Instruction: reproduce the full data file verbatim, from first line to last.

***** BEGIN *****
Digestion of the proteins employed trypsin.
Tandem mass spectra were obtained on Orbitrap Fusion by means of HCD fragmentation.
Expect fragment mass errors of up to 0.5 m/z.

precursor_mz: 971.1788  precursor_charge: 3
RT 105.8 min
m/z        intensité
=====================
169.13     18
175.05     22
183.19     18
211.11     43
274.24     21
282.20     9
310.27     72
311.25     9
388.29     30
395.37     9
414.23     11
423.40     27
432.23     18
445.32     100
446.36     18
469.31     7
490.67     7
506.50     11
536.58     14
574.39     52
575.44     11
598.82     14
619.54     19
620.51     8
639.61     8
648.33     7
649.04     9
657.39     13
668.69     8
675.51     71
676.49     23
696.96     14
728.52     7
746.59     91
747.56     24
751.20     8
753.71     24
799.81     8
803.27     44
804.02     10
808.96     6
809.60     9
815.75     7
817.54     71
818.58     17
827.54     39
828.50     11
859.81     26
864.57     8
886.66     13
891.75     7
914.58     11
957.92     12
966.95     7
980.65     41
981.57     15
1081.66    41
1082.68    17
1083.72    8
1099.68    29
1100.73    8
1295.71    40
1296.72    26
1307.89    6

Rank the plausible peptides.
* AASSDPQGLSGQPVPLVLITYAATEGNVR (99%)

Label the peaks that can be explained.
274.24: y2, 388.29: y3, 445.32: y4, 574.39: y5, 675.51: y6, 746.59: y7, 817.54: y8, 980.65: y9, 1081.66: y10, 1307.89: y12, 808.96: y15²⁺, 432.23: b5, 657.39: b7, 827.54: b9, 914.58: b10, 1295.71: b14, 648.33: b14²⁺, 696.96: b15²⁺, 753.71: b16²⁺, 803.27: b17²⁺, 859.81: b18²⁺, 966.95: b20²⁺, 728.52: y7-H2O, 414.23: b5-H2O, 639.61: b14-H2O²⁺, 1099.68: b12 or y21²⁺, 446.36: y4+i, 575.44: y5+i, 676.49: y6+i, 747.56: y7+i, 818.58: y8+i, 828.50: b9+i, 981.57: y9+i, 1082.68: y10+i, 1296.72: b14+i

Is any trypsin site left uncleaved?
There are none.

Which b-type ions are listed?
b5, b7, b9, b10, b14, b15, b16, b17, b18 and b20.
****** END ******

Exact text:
Digestion of the proteins employed trypsin.
Tandem mass spectra were obtained on Orbitrap Fusion by means of HCD fragmentation.
Expect fragment mass errors of up to 0.5 m/z.

precursor_mz: 971.1788  precursor_charge: 3
RT 105.8 min
m/z        intensité
=====================
169.13     18
175.05     22
183.19     18
211.11     43
274.24     21
282.20     9
310.27     72
311.25     9
388.29     30
395.37     9
414.23     11
423.40     27
432.23     18
445.32     100
446.36     18
469.31     7
490.67     7
506.50     11
536.58     14
574.39     52
575.44     11
598.82     14
619.54     19
620.51     8
639.61     8
648.33     7
649.04     9
657.39     13
668.69     8
675.51     71
676.49     23
696.96     14
728.52     7
746.59     91
747.56     24
751.20     8
753.71     24
799.81     8
803.27     44
804.02     10
808.96     6
809.60     9
815.75     7
817.54     71
818.58     17
827.54     39
828.50     11
859.81     26
864.57     8
886.66     13
891.75     7
914.58     11
957.92     12
966.95     7
980.65     41
981.57     15
1081.66    41
1082.68    17
1083.72    8
1099.68    29
1100.73    8
1295.71    40
1296.72    26
1307.89    6

Rank the plausible peptides.
* AASSDPQGLSGQPVPLVLITYAATEGNVR (99%)

Label the peaks that can be explained.
274.24: y2, 388.29: y3, 445.32: y4, 574.39: y5, 675.51: y6, 746.59: y7, 817.54: y8, 980.65: y9, 1081.66: y10, 1307.89: y12, 808.96: y15²⁺, 432.23: b5, 657.39: b7, 827.54: b9, 914.58: b10, 1295.71: b14, 648.33: b14²⁺, 696.96: b15²⁺, 753.71: b16²⁺, 803.27: b17²⁺, 859.81: b18²⁺, 966.95: b20²⁺, 728.52: y7-H2O, 414.23: b5-H2O, 639.61: b14-H2O²⁺, 1099.68: b12 or y21²⁺, 446.36: y4+i, 575.44: y5+i, 676.49: y6+i, 747.56: y7+i, 818.58: y8+i, 828.50: b9+i, 981.57: y9+i, 1082.68: y10+i, 1296.72: b14+i

Is any trypsin site left uncleaved?
There are none.

Which b-type ions are listed?
b5, b7, b9, b10, b14, b15, b16, b17, b18 and b20.